That is how a coward thinks, and Obama is nothing if not a coward. And like all cowards, he knows how little he deserves what he has, and how easy it would be for him to lose it all. A gang of greedy and deluded followers, and a nationwide 24/7 propaganda blitz can only do so much. After all there isn’t a socialist tyrant in the hemisphere who hasn’t had the same thing. And yet the latest of them is enjoying a well deserved vacation in Venezuela.

A profile in cowardice. A liar and a manipulator who serves his own ends first and his host country’s, last.
Heavy hangs the head that wears the ill-gotten crown. From one corner of the globe to another, Obama flits back and forth, delivering speeches and posing for photos. Like a rat rubbing against a rosebush, hoping some of the loose petals will attach themselves to him so that he can appear more like a rosebush and less like a rat, Obama hopes that going through the motions of being a world leader will actually get people to confuse him with a world leader.

Yet his mumbling silence on Iran speaks far more eloquently about the sort of man Obama is, than all his scripted speeches ever could. Obama has been compared to JFK, but what he represents is no profile in courage, but a profile in cowardice. A liar and a manipulator who serves his own ends first and his host country’s, last. Who proclaims, Ask not what I can do for your country, Ask what your country can do for me. And above all else, a craven coward.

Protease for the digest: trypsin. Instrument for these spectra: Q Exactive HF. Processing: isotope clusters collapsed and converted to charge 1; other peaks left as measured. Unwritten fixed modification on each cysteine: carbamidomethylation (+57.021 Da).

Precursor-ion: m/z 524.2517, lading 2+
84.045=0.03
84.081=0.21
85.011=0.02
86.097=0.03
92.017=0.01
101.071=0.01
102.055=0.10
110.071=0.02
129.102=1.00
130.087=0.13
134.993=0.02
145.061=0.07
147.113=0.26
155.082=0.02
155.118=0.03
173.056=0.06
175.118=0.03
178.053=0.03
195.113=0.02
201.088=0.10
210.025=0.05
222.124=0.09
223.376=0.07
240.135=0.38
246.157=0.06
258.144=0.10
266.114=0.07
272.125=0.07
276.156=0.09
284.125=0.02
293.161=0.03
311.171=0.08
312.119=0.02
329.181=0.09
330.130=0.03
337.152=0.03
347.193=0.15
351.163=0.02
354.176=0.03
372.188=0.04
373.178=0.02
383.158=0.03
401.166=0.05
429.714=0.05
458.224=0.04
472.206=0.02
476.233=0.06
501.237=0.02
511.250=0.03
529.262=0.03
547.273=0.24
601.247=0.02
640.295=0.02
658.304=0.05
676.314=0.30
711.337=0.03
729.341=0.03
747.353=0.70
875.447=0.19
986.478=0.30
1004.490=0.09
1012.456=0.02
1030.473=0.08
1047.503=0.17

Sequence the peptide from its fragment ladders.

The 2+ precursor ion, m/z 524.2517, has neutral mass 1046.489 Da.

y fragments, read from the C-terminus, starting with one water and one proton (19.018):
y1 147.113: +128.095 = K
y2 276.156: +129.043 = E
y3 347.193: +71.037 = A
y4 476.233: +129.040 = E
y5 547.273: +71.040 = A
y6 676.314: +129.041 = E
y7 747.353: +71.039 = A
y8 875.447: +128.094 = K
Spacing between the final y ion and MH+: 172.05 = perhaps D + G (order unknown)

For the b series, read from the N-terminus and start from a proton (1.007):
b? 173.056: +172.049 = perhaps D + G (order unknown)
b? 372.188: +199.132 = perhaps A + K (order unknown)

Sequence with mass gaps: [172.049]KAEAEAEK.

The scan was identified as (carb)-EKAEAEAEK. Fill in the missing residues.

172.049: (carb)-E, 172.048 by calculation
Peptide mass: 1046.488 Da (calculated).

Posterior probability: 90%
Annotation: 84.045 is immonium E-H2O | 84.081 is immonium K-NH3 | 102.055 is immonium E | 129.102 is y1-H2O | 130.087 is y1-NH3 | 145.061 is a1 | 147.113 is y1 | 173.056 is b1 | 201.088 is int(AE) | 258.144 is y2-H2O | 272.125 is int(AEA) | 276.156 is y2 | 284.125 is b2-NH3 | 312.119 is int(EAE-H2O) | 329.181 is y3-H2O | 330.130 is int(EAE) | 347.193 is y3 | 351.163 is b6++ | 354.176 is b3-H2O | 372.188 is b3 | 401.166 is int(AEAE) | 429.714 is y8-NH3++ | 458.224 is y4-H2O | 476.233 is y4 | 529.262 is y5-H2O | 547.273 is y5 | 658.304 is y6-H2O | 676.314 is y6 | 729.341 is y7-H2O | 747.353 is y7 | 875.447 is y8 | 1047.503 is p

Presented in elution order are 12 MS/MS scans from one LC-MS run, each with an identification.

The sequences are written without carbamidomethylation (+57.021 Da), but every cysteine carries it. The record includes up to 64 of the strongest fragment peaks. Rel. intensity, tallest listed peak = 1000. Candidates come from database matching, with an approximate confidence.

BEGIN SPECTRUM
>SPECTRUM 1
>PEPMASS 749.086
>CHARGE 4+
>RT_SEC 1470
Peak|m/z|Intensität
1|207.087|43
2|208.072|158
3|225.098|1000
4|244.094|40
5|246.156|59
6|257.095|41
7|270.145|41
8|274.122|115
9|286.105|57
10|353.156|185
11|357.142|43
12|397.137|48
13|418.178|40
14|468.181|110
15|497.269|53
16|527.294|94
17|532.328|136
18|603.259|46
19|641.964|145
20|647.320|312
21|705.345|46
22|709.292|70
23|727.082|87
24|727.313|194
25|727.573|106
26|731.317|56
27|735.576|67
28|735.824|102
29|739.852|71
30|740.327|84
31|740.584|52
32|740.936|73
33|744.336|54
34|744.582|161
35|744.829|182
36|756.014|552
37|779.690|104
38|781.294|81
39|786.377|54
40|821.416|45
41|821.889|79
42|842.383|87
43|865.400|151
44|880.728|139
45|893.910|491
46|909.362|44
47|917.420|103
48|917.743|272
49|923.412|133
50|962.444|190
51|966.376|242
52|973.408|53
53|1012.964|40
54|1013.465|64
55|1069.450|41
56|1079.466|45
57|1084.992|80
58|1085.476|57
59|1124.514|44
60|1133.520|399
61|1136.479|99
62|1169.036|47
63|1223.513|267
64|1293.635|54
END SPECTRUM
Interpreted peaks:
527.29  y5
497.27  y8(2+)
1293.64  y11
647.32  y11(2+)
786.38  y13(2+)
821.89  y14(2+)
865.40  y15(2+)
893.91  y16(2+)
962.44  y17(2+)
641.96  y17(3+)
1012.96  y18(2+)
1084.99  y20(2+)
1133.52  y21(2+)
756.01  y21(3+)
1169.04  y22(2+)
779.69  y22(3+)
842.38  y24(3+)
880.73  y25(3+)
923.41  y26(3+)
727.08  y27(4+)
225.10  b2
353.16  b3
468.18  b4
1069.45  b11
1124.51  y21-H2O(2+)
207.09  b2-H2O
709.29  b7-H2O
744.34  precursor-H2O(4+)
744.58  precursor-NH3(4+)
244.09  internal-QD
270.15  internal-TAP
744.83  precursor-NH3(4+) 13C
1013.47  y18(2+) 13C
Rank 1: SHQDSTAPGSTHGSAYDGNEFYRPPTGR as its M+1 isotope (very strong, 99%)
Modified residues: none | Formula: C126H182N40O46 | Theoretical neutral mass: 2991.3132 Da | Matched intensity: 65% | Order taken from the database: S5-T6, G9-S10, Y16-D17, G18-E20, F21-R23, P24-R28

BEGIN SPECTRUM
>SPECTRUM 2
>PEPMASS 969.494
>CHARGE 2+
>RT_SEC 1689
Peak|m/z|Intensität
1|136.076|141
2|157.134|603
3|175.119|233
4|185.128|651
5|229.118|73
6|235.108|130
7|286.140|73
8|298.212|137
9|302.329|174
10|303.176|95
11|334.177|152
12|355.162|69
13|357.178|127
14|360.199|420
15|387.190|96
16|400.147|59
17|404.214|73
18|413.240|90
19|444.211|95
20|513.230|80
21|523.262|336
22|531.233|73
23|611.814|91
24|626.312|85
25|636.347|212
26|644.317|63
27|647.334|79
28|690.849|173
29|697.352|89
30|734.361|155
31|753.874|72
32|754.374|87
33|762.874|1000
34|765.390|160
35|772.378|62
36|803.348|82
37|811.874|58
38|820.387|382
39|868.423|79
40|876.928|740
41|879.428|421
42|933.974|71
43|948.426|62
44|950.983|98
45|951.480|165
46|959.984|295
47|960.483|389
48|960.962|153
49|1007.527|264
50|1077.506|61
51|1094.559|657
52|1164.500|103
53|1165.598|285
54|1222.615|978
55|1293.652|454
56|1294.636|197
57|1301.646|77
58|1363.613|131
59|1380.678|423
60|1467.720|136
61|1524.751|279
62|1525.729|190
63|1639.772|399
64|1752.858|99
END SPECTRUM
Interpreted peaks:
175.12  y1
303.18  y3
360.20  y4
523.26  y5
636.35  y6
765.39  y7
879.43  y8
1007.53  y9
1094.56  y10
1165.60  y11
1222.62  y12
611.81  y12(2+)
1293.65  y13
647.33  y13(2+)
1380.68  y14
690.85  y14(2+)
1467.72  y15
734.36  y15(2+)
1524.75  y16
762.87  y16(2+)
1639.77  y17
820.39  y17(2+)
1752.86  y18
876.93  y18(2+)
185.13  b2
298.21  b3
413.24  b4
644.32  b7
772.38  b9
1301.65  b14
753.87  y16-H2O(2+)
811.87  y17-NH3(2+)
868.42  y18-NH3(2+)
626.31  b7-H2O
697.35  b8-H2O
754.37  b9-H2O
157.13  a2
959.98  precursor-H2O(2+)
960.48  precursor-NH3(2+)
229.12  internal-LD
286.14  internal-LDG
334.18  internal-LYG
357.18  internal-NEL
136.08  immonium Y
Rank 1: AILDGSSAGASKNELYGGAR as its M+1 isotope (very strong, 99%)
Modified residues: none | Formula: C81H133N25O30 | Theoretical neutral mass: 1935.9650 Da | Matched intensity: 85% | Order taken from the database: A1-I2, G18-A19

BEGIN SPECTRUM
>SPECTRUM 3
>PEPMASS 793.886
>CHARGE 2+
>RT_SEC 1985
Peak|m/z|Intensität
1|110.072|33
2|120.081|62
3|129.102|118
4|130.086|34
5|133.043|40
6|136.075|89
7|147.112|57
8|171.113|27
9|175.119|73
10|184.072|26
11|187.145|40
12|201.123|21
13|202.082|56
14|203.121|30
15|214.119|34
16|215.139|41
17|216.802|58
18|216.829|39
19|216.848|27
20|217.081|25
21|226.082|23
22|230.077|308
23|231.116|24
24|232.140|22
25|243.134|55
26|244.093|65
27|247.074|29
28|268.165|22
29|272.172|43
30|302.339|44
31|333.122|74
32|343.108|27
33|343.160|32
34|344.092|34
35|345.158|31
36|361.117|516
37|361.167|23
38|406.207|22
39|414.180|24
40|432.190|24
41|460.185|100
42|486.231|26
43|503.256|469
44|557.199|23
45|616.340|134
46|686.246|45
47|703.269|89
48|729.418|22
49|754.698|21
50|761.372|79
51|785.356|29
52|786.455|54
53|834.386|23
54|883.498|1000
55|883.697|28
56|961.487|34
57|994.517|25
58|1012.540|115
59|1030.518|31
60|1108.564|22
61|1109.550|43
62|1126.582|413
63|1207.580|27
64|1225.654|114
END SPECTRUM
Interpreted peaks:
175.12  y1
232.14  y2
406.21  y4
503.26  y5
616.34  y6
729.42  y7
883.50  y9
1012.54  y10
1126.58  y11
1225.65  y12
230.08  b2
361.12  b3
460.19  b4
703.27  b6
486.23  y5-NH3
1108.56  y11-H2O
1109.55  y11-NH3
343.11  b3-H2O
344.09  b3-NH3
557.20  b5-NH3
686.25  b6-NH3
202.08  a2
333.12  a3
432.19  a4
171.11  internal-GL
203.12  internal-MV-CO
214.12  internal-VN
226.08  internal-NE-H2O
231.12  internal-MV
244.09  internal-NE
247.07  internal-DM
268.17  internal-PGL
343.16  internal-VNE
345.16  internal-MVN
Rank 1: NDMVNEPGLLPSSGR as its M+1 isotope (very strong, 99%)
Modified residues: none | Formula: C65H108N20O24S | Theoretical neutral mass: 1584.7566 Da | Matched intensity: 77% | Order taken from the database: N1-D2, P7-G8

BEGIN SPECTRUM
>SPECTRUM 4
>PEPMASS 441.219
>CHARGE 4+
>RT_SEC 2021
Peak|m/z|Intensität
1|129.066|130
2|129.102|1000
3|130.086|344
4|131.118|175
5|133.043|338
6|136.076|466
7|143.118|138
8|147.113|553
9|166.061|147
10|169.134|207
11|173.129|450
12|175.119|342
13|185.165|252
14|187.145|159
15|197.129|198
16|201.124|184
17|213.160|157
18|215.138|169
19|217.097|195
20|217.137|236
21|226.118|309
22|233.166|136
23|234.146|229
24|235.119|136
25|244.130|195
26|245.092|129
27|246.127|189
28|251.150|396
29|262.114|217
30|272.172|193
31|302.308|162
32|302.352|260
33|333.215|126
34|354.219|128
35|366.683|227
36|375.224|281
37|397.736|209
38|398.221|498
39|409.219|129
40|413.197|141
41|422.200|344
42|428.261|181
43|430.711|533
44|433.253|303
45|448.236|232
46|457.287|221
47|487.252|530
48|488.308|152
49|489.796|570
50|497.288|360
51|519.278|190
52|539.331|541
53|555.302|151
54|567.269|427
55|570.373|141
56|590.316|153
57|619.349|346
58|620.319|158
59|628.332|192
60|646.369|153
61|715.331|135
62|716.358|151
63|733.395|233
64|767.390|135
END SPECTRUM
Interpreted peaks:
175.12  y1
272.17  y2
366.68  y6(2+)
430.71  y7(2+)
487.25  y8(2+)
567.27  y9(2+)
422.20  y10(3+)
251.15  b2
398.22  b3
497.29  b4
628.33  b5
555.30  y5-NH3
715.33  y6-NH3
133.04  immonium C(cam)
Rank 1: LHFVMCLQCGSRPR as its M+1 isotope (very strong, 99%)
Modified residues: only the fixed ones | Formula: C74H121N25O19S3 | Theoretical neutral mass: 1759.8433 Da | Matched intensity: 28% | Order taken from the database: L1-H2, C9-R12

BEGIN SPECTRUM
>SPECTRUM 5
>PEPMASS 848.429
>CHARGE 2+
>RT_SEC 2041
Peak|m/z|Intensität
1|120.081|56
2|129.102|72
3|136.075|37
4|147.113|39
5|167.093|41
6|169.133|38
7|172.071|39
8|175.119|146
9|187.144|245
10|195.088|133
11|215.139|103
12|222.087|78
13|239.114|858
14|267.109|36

canadafreepress.com...



posted on Jul, 1 2009 @ 10:22 AM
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6 Mousavi supporters reportedly hanged

www.jpost.com...


As the Iranian authorities warned the opposition on Tuesday that they would tolerate no further protests over the disputed June 12 presidential elections, a report emerged of the hangings of six supporters of defeated candidate Mir Hossein Mousavi.


A supporter of pro-reform leader Mir Hossein Mousavi, flashes victory signs during a gathering near Ghoba Mosque in Teheran, Sunday.
Photo: AP

SLIDESHOW: Israel & Region | World Speaking after Iran's top legislative body upheld the election victory of incumbent Mahmoud Ahmadinejad, sources in Iran told this reporter in a telephone interview that the hangings took place in the holy city of Mashhad on Monday. There was no independent confirmation of the report.

Underlining the climate of fear among direct and even indirect supporters of Mousavi's campaign for the election to be annulled, the sources also reported that a prominent cleric gave a speech to opposition protesters in Teheran earlier this week in which he publicly acknowledged that the very act of speaking at the gathering would likely cost him his life.

"Ayatollah Hadi Gafouri said that the Imam [Ayatollah Ruhollah Khomeini] never wanted [current supreme Leader] Ali Khamenei to succeed him. He even went to say that the Islamic republic died the day the Imam did," one source said.